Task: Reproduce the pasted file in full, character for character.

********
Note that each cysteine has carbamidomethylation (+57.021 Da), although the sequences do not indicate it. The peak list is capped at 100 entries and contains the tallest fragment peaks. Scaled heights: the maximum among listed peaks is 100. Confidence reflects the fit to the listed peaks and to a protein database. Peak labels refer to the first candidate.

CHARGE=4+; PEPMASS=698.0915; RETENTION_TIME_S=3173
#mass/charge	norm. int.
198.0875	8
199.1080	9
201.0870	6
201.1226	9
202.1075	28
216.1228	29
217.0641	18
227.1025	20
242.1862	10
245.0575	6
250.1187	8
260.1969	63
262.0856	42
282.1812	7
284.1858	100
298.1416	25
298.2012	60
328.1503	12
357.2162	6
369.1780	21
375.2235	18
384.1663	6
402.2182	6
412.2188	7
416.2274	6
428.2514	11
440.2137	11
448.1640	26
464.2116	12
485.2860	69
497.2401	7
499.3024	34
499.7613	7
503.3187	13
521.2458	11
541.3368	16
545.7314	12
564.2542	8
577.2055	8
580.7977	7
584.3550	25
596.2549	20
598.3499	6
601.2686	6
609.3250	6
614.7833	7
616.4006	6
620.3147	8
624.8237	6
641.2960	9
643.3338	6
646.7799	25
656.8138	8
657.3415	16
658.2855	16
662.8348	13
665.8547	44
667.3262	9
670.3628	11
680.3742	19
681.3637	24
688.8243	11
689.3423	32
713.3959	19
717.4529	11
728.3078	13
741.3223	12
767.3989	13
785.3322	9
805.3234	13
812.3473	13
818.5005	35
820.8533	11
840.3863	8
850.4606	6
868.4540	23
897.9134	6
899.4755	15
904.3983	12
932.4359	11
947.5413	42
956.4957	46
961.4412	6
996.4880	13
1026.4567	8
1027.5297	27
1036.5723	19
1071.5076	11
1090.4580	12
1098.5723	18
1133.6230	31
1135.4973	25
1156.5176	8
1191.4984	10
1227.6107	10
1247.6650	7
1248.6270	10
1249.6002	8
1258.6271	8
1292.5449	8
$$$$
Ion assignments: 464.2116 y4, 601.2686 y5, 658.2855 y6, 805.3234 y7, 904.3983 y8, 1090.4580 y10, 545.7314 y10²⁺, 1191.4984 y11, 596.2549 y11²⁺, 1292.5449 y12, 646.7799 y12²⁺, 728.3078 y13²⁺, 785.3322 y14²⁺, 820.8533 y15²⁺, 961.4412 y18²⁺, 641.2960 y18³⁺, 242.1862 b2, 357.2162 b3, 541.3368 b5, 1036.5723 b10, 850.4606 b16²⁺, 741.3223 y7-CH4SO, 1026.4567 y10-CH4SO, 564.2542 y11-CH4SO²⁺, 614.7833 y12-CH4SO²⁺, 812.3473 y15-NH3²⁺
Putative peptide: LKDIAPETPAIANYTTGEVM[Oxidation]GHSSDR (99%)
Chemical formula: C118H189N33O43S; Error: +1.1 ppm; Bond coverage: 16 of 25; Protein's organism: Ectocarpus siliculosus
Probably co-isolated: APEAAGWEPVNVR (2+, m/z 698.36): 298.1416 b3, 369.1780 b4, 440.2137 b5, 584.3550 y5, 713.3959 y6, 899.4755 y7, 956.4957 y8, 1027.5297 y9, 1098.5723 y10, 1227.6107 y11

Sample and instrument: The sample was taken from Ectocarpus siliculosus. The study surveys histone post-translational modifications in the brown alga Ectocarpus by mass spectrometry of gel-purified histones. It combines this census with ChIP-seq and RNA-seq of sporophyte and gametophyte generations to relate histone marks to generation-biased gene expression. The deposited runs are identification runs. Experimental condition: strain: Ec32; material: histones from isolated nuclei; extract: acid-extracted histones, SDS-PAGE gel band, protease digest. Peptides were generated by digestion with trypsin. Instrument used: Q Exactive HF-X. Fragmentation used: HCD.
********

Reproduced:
Note that each cysteine has carbamidomethylation (+57.021 Da), although the sequences do not indicate it. The peak list is capped at 100 entries and contains the tallest fragment peaks. Scaled heights: the maximum among listed peaks is 100. Confidence reflects the fit to the listed peaks and to a protein database. Peak labels refer to the first candidate.

CHARGE=4+; PEPMASS=698.0915; RETENTION_TIME_S=3173
#mass/charge	norm. int.
198.0875	8
199.1080	9
201.0870	6
201.1226	9
202.1075	28
216.1228	29
217.0641	18
227.1025	20
242.1862	10
245.0575	6
250.1187	8
260.1969	63
262.0856	42
282.1812	7
284.1858	100
298.1416	25
298.2012	60
328.1503	12
357.2162	6
369.1780	21
375.2235	18
384.1663	6
402.2182	6
412.2188	7
416.2274	6
428.2514	11
440.2137	11
448.1640	26
464.2116	12
485.2860	69
497.2401	7
499.3024	34
499.7613	7
503.3187	13
521.2458	11
541.3368	16
545.7314	12
564.2542	8
577.2055	8
580.7977	7
584.3550	25
596.2549	20
598.3499	6
601.2686	6
609.3250	6
614.7833	7
616.4006	6
620.3147	8
624.8237	6
641.2960	9
643.3338	6
646.7799	25
656.8138	8
657.3415	16
658.2855	16
662.8348	13
665.8547	44
667.3262	9
670.3628	11
680.3742	19
681.3637	24
688.8243	11
689.3423	32
713.3959	19
717.4529	11
728.3078	13
741.3223	12
767.3989	13
785.3322	9
805.3234	13
812.3473	13
818.5005	35
820.8533	11
840.3863	8
850.4606	6
868.4540	23
897.9134	6
899.4755	15
904.3983	12
932.4359	11
947.5413	42
956.4957	46
961.4412	6
996.4880	13
1026.4567	8
1027.5297	27
1036.5723	19
1071.5076	11
1090.4580	12
1098.5723	18
1133.6230	31
1135.4973	25
1156.5176	8
1191.4984	10
1227.6107	10
1247.6650	7
1248.6270	10
1249.6002	8
1258.6271	8
1292.5449	8
$$$$
Ion assignments: 464.2116 y4, 601.2686 y5, 658.2855 y6, 805.3234 y7, 904.3983 y8, 1090.4580 y10, 545.7314 y10²⁺, 1191.4984 y11, 596.2549 y11²⁺, 1292.5449 y12, 646.7799 y12²⁺, 728.3078 y13²⁺, 785.3322 y14²⁺, 820.8533 y15²⁺, 961.4412 y18²⁺, 641.2960 y18³⁺, 242.1862 b2, 357.2162 b3, 541.3368 b5, 1036.5723 b10, 850.4606 b16²⁺, 741.3223 y7-CH4SO, 1026.4567 y10-CH4SO, 564.2542 y11-CH4SO²⁺, 614.7833 y12-CH4SO²⁺, 812.3473 y15-NH3²⁺
Putative peptide: LKDIAPETPAIANYTTGEVM[Oxidation]GHSSDR (99%)
Chemical formula: C118H189N33O43S; Error: +1.1 ppm; Bond coverage: 16 of 25; Protein's organism: Ectocarpus siliculosus
Probably co-isolated: APEAAGWEPVNVR (2+, m/z 698.36): 298.1416 b3, 369.1780 b4, 440.2137 b5, 584.3550 y5, 713.3959 y6, 899.4755 y7, 956.4957 y8, 1027.5297 y9, 1098.5723 y10, 1227.6107 y11

Sample and instrument: The sample was taken from Ectocarpus siliculosus. The study surveys histone post-translational modifications in the brown alga Ectocarpus by mass spectrometry of gel-purified histones. It combines this census with ChIP-seq and RNA-seq of sporophyte and gametophyte generations to relate histone marks to generation-biased gene expression. The deposited runs are identification runs. Experimental condition: strain: Ec32; material: histones from isolated nuclei; extract: acid-extracted histones, SDS-PAGE gel band, protease digest. Peptides were generated by digestion with trypsin. Instrument used: Q Exactive HF-X. Fragmentation used: HCD.